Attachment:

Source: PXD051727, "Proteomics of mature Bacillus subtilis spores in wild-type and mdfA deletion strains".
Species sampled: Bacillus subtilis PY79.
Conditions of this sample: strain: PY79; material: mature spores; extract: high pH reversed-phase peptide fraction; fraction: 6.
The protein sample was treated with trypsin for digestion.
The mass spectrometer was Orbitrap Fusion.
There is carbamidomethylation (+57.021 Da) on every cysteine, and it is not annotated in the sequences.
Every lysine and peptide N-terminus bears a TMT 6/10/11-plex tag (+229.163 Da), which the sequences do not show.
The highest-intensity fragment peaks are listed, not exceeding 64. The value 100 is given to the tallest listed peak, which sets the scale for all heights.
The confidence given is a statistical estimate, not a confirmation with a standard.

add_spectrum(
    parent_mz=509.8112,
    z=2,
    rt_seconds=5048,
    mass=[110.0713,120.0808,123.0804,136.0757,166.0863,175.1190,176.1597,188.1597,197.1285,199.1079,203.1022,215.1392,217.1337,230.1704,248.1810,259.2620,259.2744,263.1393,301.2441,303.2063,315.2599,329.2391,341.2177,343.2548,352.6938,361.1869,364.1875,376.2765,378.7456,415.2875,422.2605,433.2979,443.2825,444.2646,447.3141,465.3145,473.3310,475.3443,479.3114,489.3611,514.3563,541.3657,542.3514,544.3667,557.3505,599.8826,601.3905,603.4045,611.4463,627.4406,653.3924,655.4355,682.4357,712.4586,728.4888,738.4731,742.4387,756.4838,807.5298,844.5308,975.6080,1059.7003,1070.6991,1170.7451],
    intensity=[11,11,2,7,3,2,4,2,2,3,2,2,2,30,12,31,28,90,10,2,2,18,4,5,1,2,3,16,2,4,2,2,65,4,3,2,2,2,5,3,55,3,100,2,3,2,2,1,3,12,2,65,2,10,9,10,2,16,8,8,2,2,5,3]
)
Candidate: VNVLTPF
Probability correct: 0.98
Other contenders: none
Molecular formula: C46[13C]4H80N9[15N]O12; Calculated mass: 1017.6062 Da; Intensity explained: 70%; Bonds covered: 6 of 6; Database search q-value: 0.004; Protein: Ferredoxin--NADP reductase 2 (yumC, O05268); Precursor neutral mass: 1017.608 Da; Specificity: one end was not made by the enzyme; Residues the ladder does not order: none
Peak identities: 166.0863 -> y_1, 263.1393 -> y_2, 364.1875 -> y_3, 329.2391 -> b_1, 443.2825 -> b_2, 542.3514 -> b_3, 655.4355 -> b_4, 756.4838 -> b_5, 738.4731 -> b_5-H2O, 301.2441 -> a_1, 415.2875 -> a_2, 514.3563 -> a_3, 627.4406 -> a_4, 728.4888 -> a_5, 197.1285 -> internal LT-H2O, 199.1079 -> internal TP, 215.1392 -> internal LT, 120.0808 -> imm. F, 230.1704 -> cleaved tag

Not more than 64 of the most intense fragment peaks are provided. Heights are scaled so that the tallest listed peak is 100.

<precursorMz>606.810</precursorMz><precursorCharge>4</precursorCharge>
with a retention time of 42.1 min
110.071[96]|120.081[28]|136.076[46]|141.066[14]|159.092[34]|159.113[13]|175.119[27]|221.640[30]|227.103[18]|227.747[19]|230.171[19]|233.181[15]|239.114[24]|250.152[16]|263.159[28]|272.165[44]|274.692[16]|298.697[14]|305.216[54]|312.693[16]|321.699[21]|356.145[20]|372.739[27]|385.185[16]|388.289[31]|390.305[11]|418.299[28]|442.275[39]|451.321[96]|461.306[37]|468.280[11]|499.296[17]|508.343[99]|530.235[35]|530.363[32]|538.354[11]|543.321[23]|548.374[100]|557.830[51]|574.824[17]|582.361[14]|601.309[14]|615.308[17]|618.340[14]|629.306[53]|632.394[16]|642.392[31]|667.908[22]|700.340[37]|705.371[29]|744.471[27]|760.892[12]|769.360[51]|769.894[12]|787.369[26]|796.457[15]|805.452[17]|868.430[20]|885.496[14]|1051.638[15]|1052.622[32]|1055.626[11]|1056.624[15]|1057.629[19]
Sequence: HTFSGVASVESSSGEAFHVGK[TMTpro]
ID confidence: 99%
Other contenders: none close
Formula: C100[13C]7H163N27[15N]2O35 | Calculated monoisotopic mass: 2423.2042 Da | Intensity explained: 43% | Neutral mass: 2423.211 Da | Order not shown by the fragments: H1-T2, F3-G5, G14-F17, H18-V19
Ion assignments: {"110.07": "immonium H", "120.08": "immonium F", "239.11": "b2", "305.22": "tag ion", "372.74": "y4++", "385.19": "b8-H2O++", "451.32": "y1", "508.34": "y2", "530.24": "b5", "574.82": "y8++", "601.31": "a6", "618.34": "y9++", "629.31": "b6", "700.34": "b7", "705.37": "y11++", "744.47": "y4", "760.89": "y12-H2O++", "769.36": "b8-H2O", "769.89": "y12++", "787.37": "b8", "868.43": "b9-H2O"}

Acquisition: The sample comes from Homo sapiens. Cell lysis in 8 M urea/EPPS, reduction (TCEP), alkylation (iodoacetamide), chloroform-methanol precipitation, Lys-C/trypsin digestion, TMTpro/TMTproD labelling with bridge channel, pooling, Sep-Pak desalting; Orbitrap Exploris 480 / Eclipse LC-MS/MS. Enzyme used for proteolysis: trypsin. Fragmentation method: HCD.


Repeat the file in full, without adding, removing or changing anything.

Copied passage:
Source: PXD051727, "Proteomics of mature Bacillus subtilis spores in wild-type and mdfA deletion strains".
Species sampled: Bacillus subtilis PY79.
Conditions of this sample: strain: PY79; material: mature spores; extract: high pH reversed-phase peptide fraction; fraction: 6.
The protein sample was treated with trypsin for digestion.
The mass spectrometer was Orbitrap Fusion.
There is carbamidomethylation (+57.021 Da) on every cysteine, and it is not annotated in the sequences.
Every lysine and peptide N-terminus bears a TMT 6/10/11-plex tag (+229.163 Da), which the sequences do not show.
The highest-intensity fragment peaks are listed, not exceeding 64. The value 100 is given to the tallest listed peak, which sets the scale for all heights.
The confidence given is a statistical estimate, not a confirmation with a standard.

add_spectrum(
    parent_mz=509.8112,
    z=2,
    rt_seconds=5048,
    mass=[110.0713,120.0808,123.0804,136.0757,166.0863,175.1190,176.1597,188.1597,197.1285,199.1079,203.1022,215.1392,217.1337,230.1704,248.1810,259.2620,259.2744,263.1393,301.2441,303.2063,315.2599,329.2391,341.2177,343.2548,352.6938,361.1869,364.1875,376.2765,378.7456,415.2875,422.2605,433.2979,443.2825,444.2646,447.3141,465.3145,473.3310,475.3443,479.3114,489.3611,514.3563,541.3657,542.3514,544.3667,557.3505,599.8826,601.3905,603.4045,611.4463,627.4406,653.3924,655.4355,682.4357,712.4586,728.4888,738.4731,742.4387,756.4838,807.5298,844.5308,975.6080,1059.7003,1070.6991,1170.7451],
    intensity=[11,11,2,7,3,2,4,2,2,3,2,2,2,30,12,31,28,90,10,2,2,18,4,5,1,2,3,16,2,4,2,2,65,4,3,2,2,2,5,3,55,3,100,2,3,2,2,1,3,12,2,65,2,10,9,10,2,16,8,8,2,2,5,3]
)
Candidate: VNVLTPF
Probability correct: 0.98
Other contenders: none
Molecular formula: C46[13C]4H80N9[15N]O12; Calculated mass: 1017.6062 Da; Intensity explained: 70%; Bonds covered: 6 of 6; Database search q-value: 0.004; Protein: Ferredoxin--NADP reductase 2 (yumC, O05268); Precursor neutral mass: 1017.608 Da; Specificity: one end was not made by the enzyme; Residues the ladder does not order: none
Peak identities: 166.0863 -> y_1, 263.1393 -> y_2, 364.1875 -> y_3, 329.2391 -> b_1, 443.2825 -> b_2, 542.3514 -> b_3, 655.4355 -> b_4, 756.4838 -> b_5, 738.4731 -> b_5-H2O, 301.2441 -> a_1, 415.2875 -> a_2, 514.3563 -> a_3, 627.4406 -> a_4, 728.4888 -> a_5, 197.1285 -> internal LT-H2O, 199.1079 -> internal TP, 215.1392 -> internal LT, 120.0808 -> imm. F, 230.1704 -> cleaved tag

Not more than 64 of the most intense fragment peaks are provided. Heights are scaled so that the tallest listed peak is 100.

<precursorMz>606.810</precursorMz><precursorCharge>4</precursorCharge>
with a retention time of 42.1 min
110.071[96]|120.081[28]|136.076[46]|141.066[14]|159.092[34]|159.113[13]|175.119[27]|221.640[30]|227.103[18]|227.747[19]|230.171[19]|233.181[15]|239.114[24]|250.152[16]|263.159[28]|272.165[44]|274.692[16]|298.697[14]|305.216[54]|312.693[16]|321.699[21]|356.145[20]|372.739[27]|385.185[16]|388.289[31]|390.305[11]|418.299[28]|442.275[39]|451.321[96]|461.306[37]|468.280[11]|499.296[17]|508.343[99]|530.235[35]|530.363[32]|538.354[11]|543.321[23]|548.374[100]|557.830[51]|574.824[17]|582.361[14]|601.309[14]|615.308[17]|618.340[14]|629.306[53]|632.394[16]|642.392[31]|667.908[22]|700.340[37]|705.371[29]|744.471[27]|760.892[12]|769.360[51]|769.894[12]|787.369[26]|796.457[15]|805.452[17]|868.430[20]|885.496[14]|1051.638[15]|1052.622[32]|1055.626[11]|1056.624[15]|1057.629[19]
Sequence: HTFSGVASVESSSGEAFHVGK[TMTpro]
ID confidence: 99%
Other contenders: none close
Formula: C100[13C]7H163N27[15N]2O35 | Calculated monoisotopic mass: 2423.2042 Da | Intensity explained: 43% | Neutral mass: 2423.211 Da | Order not shown by the fragments: H1-T2, F3-G5, G14-F17, H18-V19
Ion assignments: {"110.07": "immonium H", "120.08": "immonium F", "239.11": "b2", "305.22": "tag ion", "372.74": "y4++", "385.19": "b8-H2O++", "451.32": "y1", "508.34": "y2", "530.24": "b5", "574.82": "y8++", "601.31": "a6", "618.34": "y9++", "629.31": "b6", "700.34": "b7", "705.37": "y11++", "744.47": "y4", "760.89": "y12-H2O++", "769.36": "b8-H2O", "769.89": "y12++", "787.37": "b8", "868.43": "b9-H2O"}

Acquisition: The sample comes from Homo sapiens. Cell lysis in 8 M urea/EPPS, reduction (TCEP), alkylation (iodoacetamide), chloroform-methanol precipitation, Lys-C/trypsin digestion, TMTpro/TMTproD labelling with bridge channel, pooling, Sep-Pak desalting; Orbitrap Exploris 480 / Eclipse LC-MS/MS. Enzyme used for proteolysis: trypsin. Fragmentation method: HCD.